America's #1 Balance Bike Destination

America's #1 Balance Bike Destination
America's #1 Balance Bike Destination

26 February 2006

Rays of Light Do Fall Upon Afghanistan

So what's on everyone's mind? Many events of this past week were sad and depressing. To wit: The mudslide in the Phillipines, the roof collapse in Russia, the sectarian violence in Iraq, the mine accident in Mexico, the terrorism aimed at the Saudi refinery... among untold numbers of other stories. Where's the silver lining? Is there ever any news that might lift our spirits or give us hope?

I've found a superb compilation of good news from none other than: Afghanistan. The country where soccer fields once served as gladiator style arenas of public execution, where Giant Buddha statues were destroyed by the Taliban, where the Soviets pillaged and laid waste during their fruitless and brutal occupation. Afghanistan is a re-born nation steeped with excellent news of re-building, reform and an improving quality of life.

Just a few examples:

A crowd of 600 Afghan clerics gathered in front of an historic
mosque yesterday to strip the fugitive Taliban leader Mullah Mohammed Omar of
his claim to religious authority, in a ceremony that provided a significant
boost to the presidency of Hamid Karzai.

Hundreds of young men, fed up with the ethnic animosities that
have long divided Afghanistan, are traveling the country preaching peace and

A Taliban splinter group, widely regarded as a moderate camp,
on Monday pledged support to the Afghan government led by President Hamid

Darulaman Palace, a symbol of national unity and independence
since 1929, is being rebuilt after being left a shell of a building by years of
civil war.

One key provision in the new Juvenile Code, which was formally
adopted by the Afghan cabinet in February 2005, is the increase in the age of
criminal responsibility from seven to 12 years, as well as recognizing the
definition of a child as being anyone under the age of 18.

From the corner of a Kabul basement, next door to a barber
shop, come high-pitched and most unusual sounds. A small posse of Afghan girls
shout "heey-ya!" as they practice karate jabs, kicks, and punches.

The Afghan National Television . . . switched over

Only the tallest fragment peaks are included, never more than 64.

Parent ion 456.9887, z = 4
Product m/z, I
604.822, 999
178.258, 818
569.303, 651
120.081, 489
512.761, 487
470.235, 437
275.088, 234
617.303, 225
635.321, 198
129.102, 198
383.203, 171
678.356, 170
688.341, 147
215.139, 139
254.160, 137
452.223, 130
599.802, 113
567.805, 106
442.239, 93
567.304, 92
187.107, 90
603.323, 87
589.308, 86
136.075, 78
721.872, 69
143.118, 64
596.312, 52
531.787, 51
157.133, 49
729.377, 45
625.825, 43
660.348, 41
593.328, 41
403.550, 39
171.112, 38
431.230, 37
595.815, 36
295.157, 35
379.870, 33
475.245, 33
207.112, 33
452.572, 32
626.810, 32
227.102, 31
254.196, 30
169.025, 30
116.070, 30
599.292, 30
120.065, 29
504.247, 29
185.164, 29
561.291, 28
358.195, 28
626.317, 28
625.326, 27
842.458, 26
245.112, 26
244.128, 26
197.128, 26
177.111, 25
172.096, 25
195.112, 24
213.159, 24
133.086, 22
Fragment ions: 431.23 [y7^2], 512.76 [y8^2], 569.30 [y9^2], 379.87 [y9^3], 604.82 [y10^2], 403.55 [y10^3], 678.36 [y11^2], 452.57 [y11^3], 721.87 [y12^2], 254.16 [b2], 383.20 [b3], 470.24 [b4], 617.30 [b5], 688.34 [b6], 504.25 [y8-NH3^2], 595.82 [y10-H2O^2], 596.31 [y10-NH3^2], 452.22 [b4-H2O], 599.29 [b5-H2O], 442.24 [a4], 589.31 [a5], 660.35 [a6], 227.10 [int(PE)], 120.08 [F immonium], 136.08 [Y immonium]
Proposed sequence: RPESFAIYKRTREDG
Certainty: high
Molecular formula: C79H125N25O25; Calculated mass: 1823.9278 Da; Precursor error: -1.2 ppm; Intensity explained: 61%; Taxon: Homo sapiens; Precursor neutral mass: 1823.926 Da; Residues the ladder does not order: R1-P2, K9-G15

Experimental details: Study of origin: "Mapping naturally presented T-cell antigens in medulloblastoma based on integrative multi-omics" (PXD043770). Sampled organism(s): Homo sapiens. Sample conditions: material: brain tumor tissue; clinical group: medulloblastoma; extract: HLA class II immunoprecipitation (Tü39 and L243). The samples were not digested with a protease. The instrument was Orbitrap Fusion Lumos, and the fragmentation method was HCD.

to a new digital system. The conversion from analogue to a digital system took
two years and was finalised with financial assistance of $7.44 million from the
government of Japan.

Music was anathema to the Taliban, but now a programme of
music charts broadcast by a private radio station every Friday has become a
"must listen" for Afghans.

This is truly just the tip of the iceberg. Please click here for the rest of the good news from Afghanistan. The best part? This story is nine months old! (as reported by Arthur Chrenkoff on June 6, 2005) Admittedly, I'm a day late and a dollar short, but that doesn't mean that such good news isn't worth repeating.

To bring yourself more up-to-date on the good news from Iraq and Afghanistan, the blog of Arthur Chrenkoff is THE source, look no further. Even though his last post was on September 13 2005, this blog will no doubt "echo in eternity". Read Arthur Chrenkoff's work here.

3,167,343 visitors can't be wrong! (Accumulated during the site's abbreviated 23 month life span) This is not an endorsement of his site or his work-I've read too little of it to call myself a fan. Instead I am simply sharing my discovery of a site where news of good events were reported. As much as the US invasion of Iraq disgusts me, we clearly need to move on. We should embrace and celebrate whatever good has come of these wars, be it in Afghanistan or in Iraq.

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Debbie said...

that was a nice post. ;)

m8al said...

Hi, I like your blog. Can you post something on what you feel about muslims in India, Kashmir in particular? I'd be interested

Murat Altinbasak said...

THank you Debbie :)

I definitely will check into India and weigh in, but not before a little independent research! Thank you for the suggestion.